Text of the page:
India lagging in cyber security awareness

| Updated on: Jan 17, 2018


Country behind in both quality of training and number of skilled workers: experts

Recent data leaks have exposed India’s lack of cyber-security manpower and could slow down the government’s ‘Make in India’ and ‘Digital India’ initiatives.

Cyber security experts point out that as India starts consuming more technology, it is also getting vulnerable to the kind of attacks that it is unable to anticipate.

A large part of the problem is due to the fact that the country lags behind — both in terms of quality as well as quantity — in cyber security-related skilled workers.

“To achieve the objectives of Digital India, the country needs a robust cyber security infrastructure — both in terms of personnel and technology — which is changing at a fast pace,” Marc Kahlberg, Director and Group CEO, Vital Intelligence Group, told BusinessLine . Kahlberg has had stints with the Israel defence forces and national police force.

‘Beyond anti-virus’

“It is no longer about just installing some anti-virus software. The attacks are far too complex,” says Sastry Tumuluri, founder and CEO of DSD Infosec, a Chandigarh-based company that provides security solutions for small and medium businesses.

The complexity that Tumuluri mentions has to do with attacks on websites that use techniques like botnets (use of network of robots that spread malware), zombie computers (a computer that has been hacked into and is used to launch malicious attacks), app exploitation, and detecting problems in newer programming languages like Python, among others. “Unlike in the past, when one could only protect, now it also about detecting and responding,” says Kahlberg.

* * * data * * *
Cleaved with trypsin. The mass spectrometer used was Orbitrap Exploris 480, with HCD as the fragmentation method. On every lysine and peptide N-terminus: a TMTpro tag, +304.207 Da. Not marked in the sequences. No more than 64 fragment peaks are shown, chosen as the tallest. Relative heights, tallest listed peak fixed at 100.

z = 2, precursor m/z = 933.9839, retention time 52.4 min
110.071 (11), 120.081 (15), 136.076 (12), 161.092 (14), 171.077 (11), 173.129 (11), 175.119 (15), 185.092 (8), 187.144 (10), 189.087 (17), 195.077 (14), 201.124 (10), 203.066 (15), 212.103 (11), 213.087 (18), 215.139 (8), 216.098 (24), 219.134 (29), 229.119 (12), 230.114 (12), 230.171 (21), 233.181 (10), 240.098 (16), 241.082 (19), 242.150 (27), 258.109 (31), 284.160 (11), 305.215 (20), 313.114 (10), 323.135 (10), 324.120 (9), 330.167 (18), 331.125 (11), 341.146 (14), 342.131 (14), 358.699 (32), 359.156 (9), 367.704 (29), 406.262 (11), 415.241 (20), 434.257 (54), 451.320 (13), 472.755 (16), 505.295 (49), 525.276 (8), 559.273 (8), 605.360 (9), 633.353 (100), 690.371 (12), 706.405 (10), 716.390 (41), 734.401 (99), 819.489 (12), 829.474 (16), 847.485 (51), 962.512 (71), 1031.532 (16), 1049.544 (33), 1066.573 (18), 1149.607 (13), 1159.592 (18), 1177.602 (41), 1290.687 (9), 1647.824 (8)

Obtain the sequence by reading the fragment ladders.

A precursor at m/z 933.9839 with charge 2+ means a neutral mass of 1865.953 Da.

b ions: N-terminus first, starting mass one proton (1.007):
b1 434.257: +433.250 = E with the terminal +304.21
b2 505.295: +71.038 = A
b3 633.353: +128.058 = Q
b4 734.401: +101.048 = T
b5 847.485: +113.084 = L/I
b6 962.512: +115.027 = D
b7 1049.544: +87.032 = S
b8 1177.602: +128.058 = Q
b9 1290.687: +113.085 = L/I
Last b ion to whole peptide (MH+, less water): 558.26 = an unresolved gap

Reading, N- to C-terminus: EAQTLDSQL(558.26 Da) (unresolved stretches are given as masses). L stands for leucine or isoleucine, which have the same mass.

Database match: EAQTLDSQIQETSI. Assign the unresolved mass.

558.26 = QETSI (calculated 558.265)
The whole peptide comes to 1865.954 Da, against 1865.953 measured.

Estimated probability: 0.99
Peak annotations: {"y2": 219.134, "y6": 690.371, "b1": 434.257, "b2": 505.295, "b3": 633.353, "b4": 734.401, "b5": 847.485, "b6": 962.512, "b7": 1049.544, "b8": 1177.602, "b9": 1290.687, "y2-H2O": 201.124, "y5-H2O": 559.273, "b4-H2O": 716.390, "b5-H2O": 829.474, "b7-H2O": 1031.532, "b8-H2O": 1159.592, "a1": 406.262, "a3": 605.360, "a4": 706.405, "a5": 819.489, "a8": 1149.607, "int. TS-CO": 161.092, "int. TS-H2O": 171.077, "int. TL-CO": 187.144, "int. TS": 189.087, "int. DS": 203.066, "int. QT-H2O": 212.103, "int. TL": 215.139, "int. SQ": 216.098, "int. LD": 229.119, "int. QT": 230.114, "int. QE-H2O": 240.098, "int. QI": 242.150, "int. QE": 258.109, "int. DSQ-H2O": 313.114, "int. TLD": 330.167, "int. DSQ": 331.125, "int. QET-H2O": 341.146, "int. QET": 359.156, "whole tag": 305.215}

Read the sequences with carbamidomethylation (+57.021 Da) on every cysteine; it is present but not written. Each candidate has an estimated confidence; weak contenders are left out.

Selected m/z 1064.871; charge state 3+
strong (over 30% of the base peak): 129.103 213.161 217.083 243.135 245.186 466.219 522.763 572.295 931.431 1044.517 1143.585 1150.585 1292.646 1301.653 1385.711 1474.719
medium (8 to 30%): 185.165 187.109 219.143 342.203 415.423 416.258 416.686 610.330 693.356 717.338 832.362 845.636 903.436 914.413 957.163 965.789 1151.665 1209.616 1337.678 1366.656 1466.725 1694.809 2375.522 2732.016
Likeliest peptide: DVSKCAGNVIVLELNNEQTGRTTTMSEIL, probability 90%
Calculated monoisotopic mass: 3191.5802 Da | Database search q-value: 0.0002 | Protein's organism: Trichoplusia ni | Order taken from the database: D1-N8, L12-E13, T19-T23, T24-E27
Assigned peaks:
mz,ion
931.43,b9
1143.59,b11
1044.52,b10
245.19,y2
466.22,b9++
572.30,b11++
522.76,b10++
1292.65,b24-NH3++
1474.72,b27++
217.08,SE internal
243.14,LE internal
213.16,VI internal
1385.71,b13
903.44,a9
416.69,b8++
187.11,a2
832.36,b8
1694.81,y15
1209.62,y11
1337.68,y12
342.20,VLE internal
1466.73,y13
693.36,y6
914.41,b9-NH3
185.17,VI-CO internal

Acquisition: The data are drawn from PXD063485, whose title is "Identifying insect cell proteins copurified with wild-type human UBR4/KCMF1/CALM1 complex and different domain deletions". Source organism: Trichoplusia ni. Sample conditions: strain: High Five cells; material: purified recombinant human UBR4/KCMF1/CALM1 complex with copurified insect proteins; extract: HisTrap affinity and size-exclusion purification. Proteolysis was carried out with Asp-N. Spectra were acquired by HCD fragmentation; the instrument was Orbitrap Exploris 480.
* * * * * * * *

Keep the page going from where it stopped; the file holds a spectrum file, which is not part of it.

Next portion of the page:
These cyber attacks are putting a dent on India’s economy. According to an ASSOCHAM and Mahindra SSG report, cyber crimes have cost India about ₹24,630 crore in a year.

Additionally, government data says that last year, about 50,000 cyber security instances were reported and one-fourth of the government’s sensitive departments are now under threat. Then, there is the issue of lack of availability of qualified cyber security professionals.

Manpower deficit

“There is a need for three lakh professionals but the availability is around 30,000,” says Sunder Krishnan, Advisor to ISACA, an international independent association that consists of security and IT governance-related professionals.

Others like Ravdeep Sodhi, a cyber security advisor and consultant, point out that one doesn’t get to learn about cyber security before getting into MTech, as educational institutions do not teach the same curriculum in schools and colleges. “It is not treated with the same degree of seriousness,” adds Tumuluri.

Also, gaps in the IT Act — in the form of lack of an encryption policy, and data retention and privacy concerns — pose challenges going forward.

Published on August 29, 2016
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